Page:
But worse news was to come. Thomas didn’t just have one tumour. He had multiple tumours spread throughout his brain, as well as on  his spinal cord.  Even though the tumors were slow growing, many were located in areas that are inoperable which significantly limits treatment options. Abby and John were crushed. Breaking the news to family that their little boy had cancer was difficult, but John said the hardest thing of all was telling Lucy, Thomas’s sister, who had not yet turned five.

Thomas went into surgery, and John and Abby had an anxious 6-hour wait. “Basically, it’s a situation where you’re waiting for someone to tell you that your child could be dead,” explains John.

The operation went well, but it was still unclear which type of cancer Thomas had. A sample from his tumour was sent to Melbourne, and another to Perth. Frustratingly, a precise diagnosis proved elusive. “They said it was rare,” says Abby. “Something you don’t normally find in a two-year-old.”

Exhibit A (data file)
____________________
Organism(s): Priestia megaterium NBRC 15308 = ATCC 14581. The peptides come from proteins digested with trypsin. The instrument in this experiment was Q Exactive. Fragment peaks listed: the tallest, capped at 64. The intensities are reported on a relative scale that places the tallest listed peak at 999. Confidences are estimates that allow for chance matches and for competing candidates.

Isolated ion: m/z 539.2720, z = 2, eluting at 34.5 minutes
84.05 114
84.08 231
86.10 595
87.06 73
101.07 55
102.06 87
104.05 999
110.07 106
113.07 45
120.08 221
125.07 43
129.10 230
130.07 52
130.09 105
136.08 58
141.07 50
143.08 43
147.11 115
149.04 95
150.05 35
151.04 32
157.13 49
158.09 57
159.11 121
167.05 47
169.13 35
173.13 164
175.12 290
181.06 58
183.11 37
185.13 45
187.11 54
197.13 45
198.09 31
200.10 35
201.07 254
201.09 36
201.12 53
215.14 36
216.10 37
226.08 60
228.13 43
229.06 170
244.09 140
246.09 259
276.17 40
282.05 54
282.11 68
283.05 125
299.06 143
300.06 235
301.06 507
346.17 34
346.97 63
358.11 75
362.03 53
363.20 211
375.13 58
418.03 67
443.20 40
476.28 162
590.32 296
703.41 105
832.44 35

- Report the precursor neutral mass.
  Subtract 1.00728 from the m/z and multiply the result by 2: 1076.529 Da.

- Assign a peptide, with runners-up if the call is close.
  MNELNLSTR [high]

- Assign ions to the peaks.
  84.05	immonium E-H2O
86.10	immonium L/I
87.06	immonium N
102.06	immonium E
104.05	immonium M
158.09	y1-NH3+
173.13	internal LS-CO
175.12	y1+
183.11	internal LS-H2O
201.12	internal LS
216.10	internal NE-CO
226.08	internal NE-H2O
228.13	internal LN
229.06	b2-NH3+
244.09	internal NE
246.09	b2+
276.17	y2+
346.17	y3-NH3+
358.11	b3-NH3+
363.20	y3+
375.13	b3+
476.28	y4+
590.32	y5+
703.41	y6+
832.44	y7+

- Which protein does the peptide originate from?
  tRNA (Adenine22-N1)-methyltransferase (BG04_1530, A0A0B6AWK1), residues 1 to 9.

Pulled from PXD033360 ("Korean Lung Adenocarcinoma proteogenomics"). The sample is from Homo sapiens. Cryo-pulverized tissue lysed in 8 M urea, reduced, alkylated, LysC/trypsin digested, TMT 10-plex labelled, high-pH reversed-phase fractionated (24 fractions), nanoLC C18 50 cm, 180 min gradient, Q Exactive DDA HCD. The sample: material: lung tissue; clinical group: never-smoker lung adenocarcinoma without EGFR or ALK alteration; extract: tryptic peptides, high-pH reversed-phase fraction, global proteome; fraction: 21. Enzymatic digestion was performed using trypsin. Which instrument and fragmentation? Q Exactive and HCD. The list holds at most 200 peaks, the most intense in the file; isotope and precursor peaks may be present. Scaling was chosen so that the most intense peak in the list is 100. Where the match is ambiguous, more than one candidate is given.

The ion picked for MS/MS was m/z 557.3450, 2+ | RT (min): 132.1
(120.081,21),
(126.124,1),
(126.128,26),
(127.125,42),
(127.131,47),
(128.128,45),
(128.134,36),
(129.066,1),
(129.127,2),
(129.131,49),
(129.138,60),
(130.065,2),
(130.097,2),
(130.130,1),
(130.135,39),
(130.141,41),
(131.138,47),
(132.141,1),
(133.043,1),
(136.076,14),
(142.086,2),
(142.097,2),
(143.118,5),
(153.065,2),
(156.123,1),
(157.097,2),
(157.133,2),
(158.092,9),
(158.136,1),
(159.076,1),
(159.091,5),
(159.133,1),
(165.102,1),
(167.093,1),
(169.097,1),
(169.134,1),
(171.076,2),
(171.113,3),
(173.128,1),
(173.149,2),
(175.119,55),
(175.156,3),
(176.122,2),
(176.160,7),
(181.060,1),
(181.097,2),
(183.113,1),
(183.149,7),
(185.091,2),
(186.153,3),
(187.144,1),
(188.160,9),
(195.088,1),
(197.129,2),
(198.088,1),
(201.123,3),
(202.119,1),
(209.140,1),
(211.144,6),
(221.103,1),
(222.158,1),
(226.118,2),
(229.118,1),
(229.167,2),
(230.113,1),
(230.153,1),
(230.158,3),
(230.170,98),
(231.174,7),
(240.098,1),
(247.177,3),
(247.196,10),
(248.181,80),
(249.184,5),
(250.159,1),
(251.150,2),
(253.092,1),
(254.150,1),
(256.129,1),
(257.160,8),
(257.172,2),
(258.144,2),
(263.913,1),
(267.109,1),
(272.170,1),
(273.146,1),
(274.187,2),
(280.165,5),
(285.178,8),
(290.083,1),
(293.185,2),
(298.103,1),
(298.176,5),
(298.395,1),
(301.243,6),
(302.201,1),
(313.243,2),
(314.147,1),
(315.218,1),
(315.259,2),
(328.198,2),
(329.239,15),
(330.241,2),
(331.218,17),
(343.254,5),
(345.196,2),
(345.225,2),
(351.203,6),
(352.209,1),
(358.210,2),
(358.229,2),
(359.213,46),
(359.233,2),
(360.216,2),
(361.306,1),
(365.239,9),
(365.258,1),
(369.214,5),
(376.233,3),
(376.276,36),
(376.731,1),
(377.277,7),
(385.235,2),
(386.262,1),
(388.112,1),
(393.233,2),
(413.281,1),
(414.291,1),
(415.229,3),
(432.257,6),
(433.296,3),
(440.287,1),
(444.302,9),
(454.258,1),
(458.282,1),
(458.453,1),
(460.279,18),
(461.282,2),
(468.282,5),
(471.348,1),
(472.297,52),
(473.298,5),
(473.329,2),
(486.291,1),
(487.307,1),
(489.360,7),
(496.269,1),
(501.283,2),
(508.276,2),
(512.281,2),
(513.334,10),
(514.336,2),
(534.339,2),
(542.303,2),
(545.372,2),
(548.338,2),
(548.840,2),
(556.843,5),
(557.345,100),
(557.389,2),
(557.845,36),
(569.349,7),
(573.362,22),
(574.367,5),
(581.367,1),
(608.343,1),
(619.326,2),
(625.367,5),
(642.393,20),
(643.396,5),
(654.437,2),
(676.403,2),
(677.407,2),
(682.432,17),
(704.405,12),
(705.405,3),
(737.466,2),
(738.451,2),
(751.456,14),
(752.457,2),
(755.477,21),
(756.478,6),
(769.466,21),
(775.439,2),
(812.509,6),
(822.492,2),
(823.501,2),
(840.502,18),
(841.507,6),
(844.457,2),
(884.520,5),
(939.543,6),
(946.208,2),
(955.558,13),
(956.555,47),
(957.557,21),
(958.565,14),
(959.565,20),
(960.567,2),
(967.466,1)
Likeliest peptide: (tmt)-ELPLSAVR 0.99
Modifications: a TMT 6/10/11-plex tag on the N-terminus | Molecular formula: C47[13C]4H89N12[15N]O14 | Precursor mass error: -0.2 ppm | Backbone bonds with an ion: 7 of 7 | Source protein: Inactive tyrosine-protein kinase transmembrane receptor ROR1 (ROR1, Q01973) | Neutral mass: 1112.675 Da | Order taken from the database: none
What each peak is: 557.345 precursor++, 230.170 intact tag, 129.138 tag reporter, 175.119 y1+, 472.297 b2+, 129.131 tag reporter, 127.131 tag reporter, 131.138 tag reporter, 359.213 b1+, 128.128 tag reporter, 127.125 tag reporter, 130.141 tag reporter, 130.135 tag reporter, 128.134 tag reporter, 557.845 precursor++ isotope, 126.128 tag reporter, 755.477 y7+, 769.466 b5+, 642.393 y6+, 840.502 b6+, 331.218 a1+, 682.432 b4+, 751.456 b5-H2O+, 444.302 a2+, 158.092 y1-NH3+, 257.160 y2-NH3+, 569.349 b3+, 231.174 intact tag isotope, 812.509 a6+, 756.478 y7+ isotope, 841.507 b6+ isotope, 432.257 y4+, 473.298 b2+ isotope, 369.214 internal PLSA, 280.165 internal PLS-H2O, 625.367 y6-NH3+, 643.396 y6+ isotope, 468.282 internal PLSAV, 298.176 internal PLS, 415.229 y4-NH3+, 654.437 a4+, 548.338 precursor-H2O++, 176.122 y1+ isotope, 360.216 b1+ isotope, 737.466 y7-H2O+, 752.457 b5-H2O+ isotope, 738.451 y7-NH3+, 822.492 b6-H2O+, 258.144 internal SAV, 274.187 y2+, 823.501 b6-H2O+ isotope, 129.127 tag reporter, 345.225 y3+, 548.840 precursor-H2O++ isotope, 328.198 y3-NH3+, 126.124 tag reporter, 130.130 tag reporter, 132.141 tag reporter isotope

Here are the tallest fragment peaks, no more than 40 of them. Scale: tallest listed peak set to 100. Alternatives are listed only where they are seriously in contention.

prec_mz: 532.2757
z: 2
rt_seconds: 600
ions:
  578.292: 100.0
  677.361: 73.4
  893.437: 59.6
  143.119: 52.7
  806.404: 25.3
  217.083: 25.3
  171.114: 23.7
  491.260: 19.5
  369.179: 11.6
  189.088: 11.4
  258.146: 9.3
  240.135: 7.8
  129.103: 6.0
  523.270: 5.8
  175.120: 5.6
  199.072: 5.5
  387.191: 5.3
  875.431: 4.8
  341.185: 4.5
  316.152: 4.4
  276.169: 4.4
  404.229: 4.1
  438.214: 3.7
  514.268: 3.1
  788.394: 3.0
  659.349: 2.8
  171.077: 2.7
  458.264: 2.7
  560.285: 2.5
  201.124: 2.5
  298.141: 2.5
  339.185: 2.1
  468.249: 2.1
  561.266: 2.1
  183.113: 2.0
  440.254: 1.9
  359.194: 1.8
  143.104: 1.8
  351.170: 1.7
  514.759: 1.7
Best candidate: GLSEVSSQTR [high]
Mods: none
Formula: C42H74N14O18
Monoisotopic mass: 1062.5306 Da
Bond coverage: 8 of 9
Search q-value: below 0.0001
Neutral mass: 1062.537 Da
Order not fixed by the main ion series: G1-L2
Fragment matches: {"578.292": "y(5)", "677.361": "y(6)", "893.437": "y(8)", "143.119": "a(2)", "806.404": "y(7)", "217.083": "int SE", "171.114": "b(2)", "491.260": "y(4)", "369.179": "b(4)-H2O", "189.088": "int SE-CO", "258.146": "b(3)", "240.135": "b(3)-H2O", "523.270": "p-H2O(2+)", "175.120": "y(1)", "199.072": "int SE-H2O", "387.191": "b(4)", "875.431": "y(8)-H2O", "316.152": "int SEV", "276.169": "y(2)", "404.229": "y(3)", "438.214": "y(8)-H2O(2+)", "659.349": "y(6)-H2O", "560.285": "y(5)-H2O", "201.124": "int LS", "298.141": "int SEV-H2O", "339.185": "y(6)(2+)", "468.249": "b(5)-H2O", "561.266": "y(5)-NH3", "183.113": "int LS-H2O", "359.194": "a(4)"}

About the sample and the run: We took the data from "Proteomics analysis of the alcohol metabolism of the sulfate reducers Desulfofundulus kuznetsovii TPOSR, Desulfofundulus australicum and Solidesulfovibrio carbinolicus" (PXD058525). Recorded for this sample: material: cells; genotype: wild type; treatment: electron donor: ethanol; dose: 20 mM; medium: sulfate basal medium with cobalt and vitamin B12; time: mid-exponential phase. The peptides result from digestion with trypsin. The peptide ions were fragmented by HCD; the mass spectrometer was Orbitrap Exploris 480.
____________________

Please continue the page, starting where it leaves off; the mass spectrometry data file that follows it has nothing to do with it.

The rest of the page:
They said it was rare. Something you don’t normally find in a two-year-old."

Abby, Thomas' mum

Meanwhile, Thomas developed complications, suffering hydrocephalus (fluid on the brain) and needing surgery to put in a shunt to drain the fluid. As a result of the tumour and surgery, he lost a significant amount of eyesight. Unable to see anything on his left, he started bumping into things, including other children.

Weeks turned into months. Months turned into years. Thomas was in and out of hospital, suffering bouts of vomiting and needing multiple surgeries to clear his shunt which kept getting blocked. Scans were done three monthly, then six monthly, to monitor his progress. Abby and John were despairing.

They offered to help with some cancer research in Germany, where two types of testing done on Thomas’ tumour samples led to two conflicting diagnoses. At around the same time, Thomas’ regular MRI scan showed up a noticeable mass growing in his brain.